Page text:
During RT Pony discussed the foundation exercises that every horse and rider should be able to perform prior to moving into any specific style or discipline of riding. This method not only works well with starting colts, but is very effective in diagnosing and correcting problems that the horse and rider may be experiencing. RT exercises focus on the building a strong relationship between horse and rider naturally and in a non-rushed fashion. Pony’s exercises are geared toward the owner learning how to work with their own horses. Native Americans believed they were charged with the stewardship of the earth and its animals, they did not believe that they were to rule, subdue, or preside over the animals.

It is very important for you as the horse owner, to be the leader your horse is looking for. In the wild where there are the hunters and the hunted, the hunted animals are also herd animals. In the herd, there are always challenges between the herd members to determine the pecking order of leadership. Developing the status of leader between horse and rider is also a constant challenge.

Pony states that there is only one thing that stands between the horse and rider performing as one – communication. If the communication is there, the horse and rider can do anything together. Communicating doesn’t mean you teach the horse by punishing the horse. Horses have incredible memories and their reward for performing a task correctly is nothing more than not being punished. This doesn’t mean that should your horse not want to move that you kick harder, or use a riding crop to communicate your desire to go forward.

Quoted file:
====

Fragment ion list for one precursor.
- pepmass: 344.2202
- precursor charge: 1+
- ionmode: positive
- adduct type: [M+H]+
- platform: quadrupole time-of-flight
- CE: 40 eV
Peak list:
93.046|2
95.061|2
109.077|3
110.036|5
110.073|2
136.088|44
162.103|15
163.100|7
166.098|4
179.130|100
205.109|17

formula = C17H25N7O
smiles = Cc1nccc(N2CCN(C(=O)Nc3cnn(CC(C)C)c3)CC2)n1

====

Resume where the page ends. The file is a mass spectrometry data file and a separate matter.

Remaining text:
Pony believes that one of the most critical ways to establish communication and trust is to spend time with your horse. In RT, the time spent with your horse is not feeding, working in the barn, grooming or riding. Pony suggests spending a day with your horse – whether it be hand grazing, taking a while, or hanging out in the pasture are opportunities to deepen the relationship with your horse.

Most horse owners these days don’t have the time to spend an entire day just hanging out or watching their horse react with the herd. “Spend as much time as you can with your horse,” said Pony. “some people believe they don’t have the time to spend just hanging out with their horse. If that’s the case then maybe you should trade your horse in for a tractor.”
Since horses are the hunted, they are aware of their surroundings at all times. This also means they are also aware of you whether you are in their pasture or on their back. The horse can also recognize that variations in your weight and balance may mean turn, stop, or switch leads.

In Pony’s RT gatherings he explains verbal, physical and focal as ways of conveying messages to the horse. Verbal commands are used when you wish to communicate urgent information to your horse. Physical messaging can be the shifting of weight or leg cues. Focus is focusing on a point where you wish to go or what you want the horse go do.
Pony’s primary concern is that individuals are able to perform all of the covered topics and exercises when they leave a gathering.